Our auditory system enables us to orient in natural acoustic environments and adapt to changes in that environment. With virtual and augmented realities becoming part of everyday life, the question becomes important to what extent our perceptual system is able to adapt to a reality that is not subject to physical laws. Virtual environments can deviate from the rules of the physical world, because of the limited performance of the underlying numerical simulations, because of the limited interaction possibilities of a user with the virtual environment, or because the quality of experience of the virtual environment may consist precisely in crossing the physical boundaries of the real world. We propose to use simulated environments to provide a remapping of physical cues for the distance of sound sources to study the behavioral adaptation and the changes in functional brain organization as listeners learn to orient themselves in these environments. Research into the neural mechanisms of distance perception and plasticity is directly relevant to a number of applications, including enhancements of auditory prostheses and brain-computer interfaces, and treatment of central auditory processing disorders and disorders due to cortical damage (such as aphasia), all of which involve insufficiently understood auditory brain plasticity. Research in this area has so far been hindered by the technical difficulties of simulating realistic audiovisual environments in real-time and achieving the necessary stimulation fidelity in an MR scanner. Our principle aims are to understand how people are able to adapt to remapped acoustic distance cues and whether this learning generalizes to untrained distances and audiovisual environments, and to understand how brain activity encodes sound source distance and determine brain correlates of perceptual learning of remapped distance cue. We will achieve this through a series of psychoacoustic experiments that investigate the learnability of the remapped cues, and by acquiring brain responses with high-resolution neuroimaging at different time points during this learning process. The cooperation of two groups with a strong, partly overlapping and partly complementary expertise in acoustics and neuroscience not only promises to substantially expand the state of knowledge in these areas, but also addresses the expectations of the AUDICTIVE Priority Program by exploring both the auditory spatial cognition as well as the technical leeway for designing virtual and augmented acoustic environments beyond the re-creation of physical worlds.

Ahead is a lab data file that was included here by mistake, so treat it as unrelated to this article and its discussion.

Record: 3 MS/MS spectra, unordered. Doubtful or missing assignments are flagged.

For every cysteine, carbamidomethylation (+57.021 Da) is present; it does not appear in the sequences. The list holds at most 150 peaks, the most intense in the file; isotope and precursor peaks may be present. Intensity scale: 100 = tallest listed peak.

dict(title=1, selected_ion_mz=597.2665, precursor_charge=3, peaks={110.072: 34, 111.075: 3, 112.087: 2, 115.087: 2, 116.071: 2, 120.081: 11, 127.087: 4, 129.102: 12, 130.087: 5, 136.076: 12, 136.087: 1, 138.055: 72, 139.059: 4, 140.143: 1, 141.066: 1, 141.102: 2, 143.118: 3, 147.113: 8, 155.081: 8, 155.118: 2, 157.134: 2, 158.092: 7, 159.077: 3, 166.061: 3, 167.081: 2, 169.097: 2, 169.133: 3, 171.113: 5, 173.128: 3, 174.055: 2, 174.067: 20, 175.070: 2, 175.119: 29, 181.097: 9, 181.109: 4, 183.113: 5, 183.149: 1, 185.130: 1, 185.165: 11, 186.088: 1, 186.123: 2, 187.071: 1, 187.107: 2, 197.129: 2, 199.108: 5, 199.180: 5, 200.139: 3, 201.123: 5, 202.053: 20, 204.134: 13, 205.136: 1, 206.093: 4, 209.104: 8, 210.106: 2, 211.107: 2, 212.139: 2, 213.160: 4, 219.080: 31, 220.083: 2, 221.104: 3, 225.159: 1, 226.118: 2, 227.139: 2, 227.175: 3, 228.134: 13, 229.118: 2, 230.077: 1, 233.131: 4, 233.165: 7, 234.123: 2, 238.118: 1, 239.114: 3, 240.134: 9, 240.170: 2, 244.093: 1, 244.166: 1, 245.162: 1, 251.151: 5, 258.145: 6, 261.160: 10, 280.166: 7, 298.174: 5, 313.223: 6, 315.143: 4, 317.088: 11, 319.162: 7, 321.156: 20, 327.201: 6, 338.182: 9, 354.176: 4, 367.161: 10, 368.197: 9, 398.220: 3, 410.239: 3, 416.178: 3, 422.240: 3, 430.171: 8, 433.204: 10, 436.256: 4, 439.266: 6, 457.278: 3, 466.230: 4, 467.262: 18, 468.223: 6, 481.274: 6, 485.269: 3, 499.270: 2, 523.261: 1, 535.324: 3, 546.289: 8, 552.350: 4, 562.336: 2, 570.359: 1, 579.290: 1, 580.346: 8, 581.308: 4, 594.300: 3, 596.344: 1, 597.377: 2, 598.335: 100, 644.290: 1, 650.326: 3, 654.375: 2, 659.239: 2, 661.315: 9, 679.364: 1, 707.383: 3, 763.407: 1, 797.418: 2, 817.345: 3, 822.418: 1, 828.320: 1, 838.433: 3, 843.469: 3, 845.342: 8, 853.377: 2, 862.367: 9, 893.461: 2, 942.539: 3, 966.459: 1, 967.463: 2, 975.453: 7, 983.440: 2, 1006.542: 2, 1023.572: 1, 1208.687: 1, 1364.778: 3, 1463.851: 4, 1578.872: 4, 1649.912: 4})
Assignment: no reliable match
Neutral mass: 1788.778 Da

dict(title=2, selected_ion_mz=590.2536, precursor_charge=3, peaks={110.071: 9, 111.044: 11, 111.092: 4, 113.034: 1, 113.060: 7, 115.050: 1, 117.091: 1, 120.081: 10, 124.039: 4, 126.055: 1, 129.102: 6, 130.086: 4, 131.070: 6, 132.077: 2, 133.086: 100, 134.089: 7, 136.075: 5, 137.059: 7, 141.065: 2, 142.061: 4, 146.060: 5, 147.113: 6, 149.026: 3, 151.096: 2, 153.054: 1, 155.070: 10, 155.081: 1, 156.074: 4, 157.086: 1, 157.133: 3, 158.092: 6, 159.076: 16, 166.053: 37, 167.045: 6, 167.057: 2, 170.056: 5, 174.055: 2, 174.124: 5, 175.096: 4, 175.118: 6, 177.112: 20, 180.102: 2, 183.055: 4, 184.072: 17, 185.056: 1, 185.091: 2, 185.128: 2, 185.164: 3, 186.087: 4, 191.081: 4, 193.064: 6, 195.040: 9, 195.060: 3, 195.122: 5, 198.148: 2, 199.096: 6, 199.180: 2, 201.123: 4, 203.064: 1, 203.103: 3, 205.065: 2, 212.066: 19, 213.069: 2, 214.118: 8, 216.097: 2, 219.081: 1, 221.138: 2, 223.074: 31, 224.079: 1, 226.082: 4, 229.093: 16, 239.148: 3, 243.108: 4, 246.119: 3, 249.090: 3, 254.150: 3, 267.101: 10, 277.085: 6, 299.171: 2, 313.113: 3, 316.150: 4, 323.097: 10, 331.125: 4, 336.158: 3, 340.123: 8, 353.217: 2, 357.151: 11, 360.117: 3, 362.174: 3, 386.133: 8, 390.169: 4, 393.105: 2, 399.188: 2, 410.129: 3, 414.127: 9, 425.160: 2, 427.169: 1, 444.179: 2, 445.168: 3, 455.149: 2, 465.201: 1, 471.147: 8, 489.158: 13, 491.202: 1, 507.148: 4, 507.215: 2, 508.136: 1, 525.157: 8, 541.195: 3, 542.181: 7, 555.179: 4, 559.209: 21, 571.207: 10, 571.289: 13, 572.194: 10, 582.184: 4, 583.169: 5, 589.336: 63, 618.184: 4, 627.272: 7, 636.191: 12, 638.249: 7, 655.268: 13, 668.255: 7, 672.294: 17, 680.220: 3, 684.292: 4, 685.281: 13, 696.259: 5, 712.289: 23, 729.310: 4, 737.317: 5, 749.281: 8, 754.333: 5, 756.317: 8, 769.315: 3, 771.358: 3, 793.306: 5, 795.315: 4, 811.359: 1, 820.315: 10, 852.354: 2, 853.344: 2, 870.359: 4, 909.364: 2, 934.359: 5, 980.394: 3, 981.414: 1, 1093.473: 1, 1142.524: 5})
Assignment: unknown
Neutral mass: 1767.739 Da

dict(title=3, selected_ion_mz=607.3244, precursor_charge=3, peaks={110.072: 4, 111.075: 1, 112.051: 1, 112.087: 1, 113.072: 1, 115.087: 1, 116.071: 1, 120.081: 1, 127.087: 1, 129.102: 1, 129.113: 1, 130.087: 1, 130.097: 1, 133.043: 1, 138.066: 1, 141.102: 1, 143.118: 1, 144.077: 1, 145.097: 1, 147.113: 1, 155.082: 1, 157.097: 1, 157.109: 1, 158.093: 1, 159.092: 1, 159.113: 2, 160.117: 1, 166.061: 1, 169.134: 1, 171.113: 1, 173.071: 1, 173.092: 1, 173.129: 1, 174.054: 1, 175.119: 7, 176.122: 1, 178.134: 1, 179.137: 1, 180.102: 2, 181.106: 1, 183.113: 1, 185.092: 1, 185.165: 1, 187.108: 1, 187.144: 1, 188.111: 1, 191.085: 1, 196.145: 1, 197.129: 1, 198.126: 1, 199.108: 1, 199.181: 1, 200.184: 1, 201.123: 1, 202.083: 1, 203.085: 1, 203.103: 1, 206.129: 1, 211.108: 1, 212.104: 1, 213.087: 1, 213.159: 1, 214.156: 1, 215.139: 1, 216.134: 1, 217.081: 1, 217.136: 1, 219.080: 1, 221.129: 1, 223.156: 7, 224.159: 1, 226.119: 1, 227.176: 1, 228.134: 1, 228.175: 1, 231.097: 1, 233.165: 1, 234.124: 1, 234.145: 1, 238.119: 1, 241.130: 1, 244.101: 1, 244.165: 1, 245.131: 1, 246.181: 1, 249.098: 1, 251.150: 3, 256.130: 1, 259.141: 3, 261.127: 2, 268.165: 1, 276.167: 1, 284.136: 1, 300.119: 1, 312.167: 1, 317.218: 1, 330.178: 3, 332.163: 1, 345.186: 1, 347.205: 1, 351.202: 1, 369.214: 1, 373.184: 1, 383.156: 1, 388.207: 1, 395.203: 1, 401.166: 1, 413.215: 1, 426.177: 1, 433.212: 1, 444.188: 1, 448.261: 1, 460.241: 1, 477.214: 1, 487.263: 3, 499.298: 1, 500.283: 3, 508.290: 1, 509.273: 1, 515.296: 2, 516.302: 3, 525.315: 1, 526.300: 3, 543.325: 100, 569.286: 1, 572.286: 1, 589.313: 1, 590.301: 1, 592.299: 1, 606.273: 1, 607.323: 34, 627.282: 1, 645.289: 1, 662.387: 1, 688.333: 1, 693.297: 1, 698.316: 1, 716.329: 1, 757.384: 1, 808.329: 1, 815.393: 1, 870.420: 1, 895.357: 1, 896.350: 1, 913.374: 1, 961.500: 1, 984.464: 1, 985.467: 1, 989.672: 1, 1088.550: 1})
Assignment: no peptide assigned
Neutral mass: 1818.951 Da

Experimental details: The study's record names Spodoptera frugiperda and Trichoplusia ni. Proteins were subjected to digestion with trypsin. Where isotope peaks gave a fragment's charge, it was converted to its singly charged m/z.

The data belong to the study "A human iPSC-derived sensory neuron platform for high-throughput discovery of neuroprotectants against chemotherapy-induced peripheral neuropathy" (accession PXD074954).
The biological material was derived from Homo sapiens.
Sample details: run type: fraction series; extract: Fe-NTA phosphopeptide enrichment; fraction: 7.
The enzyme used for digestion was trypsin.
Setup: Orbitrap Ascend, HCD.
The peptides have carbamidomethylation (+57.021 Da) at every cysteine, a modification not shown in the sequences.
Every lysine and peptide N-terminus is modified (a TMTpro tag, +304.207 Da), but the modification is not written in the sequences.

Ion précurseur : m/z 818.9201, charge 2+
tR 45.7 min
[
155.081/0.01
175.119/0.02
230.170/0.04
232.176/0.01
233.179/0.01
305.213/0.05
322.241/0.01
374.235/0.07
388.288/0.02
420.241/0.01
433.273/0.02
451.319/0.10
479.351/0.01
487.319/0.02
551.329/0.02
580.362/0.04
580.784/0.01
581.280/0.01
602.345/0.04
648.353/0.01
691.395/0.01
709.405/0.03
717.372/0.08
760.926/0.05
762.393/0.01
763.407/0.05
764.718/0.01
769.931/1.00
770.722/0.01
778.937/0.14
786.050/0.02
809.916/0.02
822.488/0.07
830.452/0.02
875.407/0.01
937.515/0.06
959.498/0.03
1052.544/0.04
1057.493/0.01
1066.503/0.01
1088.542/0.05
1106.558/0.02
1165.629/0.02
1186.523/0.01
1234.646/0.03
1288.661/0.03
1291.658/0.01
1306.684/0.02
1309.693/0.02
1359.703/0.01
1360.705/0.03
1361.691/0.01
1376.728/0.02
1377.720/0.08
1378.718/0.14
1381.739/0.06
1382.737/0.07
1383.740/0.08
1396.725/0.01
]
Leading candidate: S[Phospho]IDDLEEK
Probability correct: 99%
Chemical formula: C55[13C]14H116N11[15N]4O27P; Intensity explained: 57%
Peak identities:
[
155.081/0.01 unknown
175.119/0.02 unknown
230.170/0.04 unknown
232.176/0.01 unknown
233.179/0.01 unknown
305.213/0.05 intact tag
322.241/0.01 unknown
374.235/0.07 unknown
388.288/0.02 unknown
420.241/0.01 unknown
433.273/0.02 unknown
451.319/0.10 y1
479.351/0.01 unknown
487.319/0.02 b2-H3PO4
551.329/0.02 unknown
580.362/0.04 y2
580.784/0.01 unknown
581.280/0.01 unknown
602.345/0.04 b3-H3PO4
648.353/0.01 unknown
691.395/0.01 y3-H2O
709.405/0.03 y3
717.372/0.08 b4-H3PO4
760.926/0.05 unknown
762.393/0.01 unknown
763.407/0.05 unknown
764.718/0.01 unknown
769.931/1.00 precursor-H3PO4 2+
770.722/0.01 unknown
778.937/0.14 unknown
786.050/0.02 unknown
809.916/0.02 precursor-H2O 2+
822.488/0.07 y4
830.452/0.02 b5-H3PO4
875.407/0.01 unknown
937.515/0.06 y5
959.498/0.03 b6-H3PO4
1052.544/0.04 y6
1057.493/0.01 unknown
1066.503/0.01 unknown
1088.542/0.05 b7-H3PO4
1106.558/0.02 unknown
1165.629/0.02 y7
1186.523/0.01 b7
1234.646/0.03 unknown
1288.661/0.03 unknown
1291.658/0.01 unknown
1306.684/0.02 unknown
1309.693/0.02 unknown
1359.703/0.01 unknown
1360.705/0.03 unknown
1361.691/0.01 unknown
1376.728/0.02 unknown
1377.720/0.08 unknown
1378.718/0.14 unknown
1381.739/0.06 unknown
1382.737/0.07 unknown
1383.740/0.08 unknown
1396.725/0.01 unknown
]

People:



Marc Schönwiesner
University of Leipzig

Project Leader


Stefan Weinzierl
Technische Universität Berlin

Project Leader


Fabian Brinkmann
Technische Universität Berlin

PostDoc


Johannes Arend, M.Sc.
Technische Universität Berlin

PhD Student